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IMF's Lagarde warns G20 to avoid 'low-growth trap'
[WASHINGTON] The head of the International Monetary Fund on Thursday called on global leaders to take "forceful" action to revive the world economy, sounding a stark warning ahead of this weekend's G20 summit.
Christine Lagarde, the IMF managing director, said that as of 2016, global economic growth had stagnated for five years below the 3.7 per cent average that prevailed between 1990 and 2007.
"Not since the early 1990s...has the world economy been so weak for such a long time," Ms Lagarde said in a statement issued to coincide with the start of the summit.
With member states representing 85 per cent of the world's GDP, the Group of 20 summit is due to convene in Hangzhou, China beginning Sunday amid a climate of sluggish growth and uncertainty.
Ms Lagarde warned of a "low-growth trap" - high debt, weak demand, eroding work forces and labour skills, weakening incentives for investment and slowing productivity.
She said the world's economies faced a potentially toxic mix of low long-term growth and rising inequality, creating political temptations to populism and raised trade barriers.
But analysts say the G20 summit is unlikely to achieve a breakthrough, given that it occurs in the absence of a crisis which could prod governments to take action.
With varying difficulties and pressures - Britain exiting the European Union, Japan considering more easing, Germany skeptical of stimulus and China pressed on its industrial overcapacity - member states currently have too few common interests to stick to difficult commitments that are easier to make than to live with, analysts said.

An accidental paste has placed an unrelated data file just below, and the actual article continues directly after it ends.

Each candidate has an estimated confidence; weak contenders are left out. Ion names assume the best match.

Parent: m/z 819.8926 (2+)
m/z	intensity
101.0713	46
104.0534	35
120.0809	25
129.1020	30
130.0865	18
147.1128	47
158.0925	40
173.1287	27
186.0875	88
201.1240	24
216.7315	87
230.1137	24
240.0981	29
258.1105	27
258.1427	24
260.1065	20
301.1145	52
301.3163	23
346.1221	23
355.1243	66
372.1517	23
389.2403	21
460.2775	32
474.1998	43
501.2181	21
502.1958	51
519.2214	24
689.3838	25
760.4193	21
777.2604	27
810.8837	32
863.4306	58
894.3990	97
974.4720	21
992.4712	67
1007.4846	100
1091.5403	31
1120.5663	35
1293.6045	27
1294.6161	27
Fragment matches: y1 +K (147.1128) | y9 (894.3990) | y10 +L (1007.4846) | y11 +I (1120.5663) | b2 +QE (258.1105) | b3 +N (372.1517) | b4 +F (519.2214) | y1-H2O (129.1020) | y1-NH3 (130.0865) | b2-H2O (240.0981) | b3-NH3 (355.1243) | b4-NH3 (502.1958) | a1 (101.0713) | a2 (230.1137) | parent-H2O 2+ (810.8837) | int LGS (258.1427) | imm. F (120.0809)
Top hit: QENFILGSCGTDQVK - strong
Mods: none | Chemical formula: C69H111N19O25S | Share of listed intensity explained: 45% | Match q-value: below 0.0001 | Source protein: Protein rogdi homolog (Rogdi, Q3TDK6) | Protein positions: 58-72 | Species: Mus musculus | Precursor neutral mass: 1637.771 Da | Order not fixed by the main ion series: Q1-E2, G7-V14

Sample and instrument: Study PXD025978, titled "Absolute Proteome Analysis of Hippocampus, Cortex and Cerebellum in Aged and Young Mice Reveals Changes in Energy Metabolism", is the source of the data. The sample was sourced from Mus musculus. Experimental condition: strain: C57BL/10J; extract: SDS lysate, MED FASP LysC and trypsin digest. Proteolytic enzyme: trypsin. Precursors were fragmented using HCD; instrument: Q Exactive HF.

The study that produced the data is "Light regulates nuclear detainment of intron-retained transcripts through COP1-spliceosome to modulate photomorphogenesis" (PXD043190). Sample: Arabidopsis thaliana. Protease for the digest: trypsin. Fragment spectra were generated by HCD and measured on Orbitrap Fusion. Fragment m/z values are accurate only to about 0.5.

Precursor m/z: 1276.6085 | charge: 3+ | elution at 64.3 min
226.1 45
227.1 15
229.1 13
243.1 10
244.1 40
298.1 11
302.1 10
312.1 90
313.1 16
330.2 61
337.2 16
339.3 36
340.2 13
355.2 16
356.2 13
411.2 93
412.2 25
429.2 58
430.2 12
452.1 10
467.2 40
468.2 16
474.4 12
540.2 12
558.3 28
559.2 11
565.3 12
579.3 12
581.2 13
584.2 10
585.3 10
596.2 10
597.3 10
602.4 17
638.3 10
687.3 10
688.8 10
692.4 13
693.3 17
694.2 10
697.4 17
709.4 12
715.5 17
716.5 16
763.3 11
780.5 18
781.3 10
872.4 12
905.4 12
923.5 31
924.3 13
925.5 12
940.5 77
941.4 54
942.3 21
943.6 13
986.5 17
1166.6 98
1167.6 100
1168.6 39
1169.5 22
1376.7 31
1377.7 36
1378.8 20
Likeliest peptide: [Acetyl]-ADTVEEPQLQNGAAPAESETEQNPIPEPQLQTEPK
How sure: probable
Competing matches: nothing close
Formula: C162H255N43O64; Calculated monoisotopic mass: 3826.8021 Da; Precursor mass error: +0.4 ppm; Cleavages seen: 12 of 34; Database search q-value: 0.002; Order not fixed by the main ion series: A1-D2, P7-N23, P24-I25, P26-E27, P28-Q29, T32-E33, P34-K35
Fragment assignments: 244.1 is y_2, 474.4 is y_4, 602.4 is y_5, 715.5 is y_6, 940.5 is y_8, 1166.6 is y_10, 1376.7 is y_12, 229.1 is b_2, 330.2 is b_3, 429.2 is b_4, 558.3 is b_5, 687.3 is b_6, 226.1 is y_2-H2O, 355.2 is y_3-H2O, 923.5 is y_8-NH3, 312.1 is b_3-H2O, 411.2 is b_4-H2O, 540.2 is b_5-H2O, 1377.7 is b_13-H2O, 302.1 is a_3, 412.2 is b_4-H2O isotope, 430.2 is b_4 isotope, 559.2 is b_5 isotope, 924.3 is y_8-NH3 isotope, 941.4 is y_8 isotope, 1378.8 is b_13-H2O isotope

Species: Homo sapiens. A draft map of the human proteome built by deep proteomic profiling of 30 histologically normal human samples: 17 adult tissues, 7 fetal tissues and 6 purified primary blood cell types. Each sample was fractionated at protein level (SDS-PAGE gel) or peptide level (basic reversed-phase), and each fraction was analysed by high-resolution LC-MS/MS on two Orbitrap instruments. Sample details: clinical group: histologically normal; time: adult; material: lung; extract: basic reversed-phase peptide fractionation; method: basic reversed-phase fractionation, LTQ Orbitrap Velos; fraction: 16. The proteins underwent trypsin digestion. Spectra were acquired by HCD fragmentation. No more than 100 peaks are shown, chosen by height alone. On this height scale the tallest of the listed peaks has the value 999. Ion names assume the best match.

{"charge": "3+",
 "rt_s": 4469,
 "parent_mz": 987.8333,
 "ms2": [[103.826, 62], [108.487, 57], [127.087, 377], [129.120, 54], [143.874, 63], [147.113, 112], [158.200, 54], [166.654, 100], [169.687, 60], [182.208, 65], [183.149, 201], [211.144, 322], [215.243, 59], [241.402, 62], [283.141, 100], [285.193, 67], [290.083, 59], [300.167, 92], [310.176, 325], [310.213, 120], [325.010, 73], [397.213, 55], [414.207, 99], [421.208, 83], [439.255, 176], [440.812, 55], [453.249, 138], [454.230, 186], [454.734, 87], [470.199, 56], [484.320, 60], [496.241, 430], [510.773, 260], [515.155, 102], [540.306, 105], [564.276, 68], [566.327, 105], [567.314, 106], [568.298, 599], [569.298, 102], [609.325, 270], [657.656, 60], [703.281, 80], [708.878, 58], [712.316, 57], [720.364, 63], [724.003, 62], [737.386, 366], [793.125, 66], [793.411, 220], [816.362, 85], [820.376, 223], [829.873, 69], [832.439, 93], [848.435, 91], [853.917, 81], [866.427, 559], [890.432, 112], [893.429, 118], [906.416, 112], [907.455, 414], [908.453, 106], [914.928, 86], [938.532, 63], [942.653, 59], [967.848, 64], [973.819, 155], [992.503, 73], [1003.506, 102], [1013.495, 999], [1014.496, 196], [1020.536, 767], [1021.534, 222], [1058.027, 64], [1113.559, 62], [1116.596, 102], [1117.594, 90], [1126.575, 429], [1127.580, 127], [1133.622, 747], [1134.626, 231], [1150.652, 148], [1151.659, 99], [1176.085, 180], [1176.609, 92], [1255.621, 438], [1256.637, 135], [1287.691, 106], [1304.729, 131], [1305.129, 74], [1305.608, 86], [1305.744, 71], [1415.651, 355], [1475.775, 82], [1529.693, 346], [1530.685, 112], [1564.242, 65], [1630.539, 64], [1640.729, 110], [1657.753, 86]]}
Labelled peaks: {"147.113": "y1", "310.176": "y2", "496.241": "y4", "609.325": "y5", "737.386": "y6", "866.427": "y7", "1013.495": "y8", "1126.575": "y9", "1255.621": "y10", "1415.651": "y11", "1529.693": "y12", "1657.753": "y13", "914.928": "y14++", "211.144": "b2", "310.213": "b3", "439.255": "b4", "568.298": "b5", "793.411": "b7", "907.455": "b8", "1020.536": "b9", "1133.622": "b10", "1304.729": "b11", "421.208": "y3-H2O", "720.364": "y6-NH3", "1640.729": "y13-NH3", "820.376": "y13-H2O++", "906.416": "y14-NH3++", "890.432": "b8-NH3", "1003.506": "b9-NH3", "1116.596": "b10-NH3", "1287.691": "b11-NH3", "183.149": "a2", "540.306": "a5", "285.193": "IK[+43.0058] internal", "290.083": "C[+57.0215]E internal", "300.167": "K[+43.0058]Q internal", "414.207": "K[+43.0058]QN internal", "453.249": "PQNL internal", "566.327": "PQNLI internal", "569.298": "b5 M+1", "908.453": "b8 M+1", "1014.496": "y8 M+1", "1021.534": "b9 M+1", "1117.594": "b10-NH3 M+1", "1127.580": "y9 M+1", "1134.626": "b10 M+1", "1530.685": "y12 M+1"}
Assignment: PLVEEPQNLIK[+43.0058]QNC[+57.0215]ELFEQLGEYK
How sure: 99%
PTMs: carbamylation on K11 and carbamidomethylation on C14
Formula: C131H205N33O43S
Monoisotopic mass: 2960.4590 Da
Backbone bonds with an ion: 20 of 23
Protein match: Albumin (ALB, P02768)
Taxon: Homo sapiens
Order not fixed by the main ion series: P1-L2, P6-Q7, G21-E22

"At the moment there's simply not a lot of common overlapping interests between the major economies," Christopher Balding, professor of economics at Peking University HSBC Business School, told AFP.
In a report on global economic conditions for G20 members, IMF economists said US growth would likely be weaker than previously expected in 2016.
The report's chief author, IMF economist Helge Berger, told reporters in Washington the organisation expected in October to downgrade its US growth forecast in light of the poor performance seen in the first half of this year.
In July, the IMF said it expected the US economy to grow at 2.2 per cent this year and 2.5 per cent in 2017, already downward revisions from an April forecast.
"It's clear for the US given the developments in the first two quarters this year that we're in for a downgrade of that outlook," said Mr Berger.
In its report, the IMF said G20 leaders in 2014 had pledged to raise their collective GDP by 2 per cent by 2018. But, as of 2016, member countries had carried out only 55 per cent of the commitments they made then, demonstrating a "lack of determined policy action."
Since the Great Recession, the main causes of persistently low inflation have been high unemployment and low commodity prices - with excess industrial capacity driving the price of goods downward, the report said. If unaddressed, prolonged low inflation could reduce investment and drag growth further downward.
While the top ten per cent of earners in advanced economies had seen their average household incomes rise about 40 per cent to nearly US$350,000 between 1989 and 2010, according to a chart in the report, the bottom 40 per cent had seen their incomes largely flat over the same period at about US$50,000.
"More progress is urgent," the report said, calling also for new fiscal and monetary policies to support growth, such as public investment in education, more equitable tax-benefit regimes and reducing private-sector debts.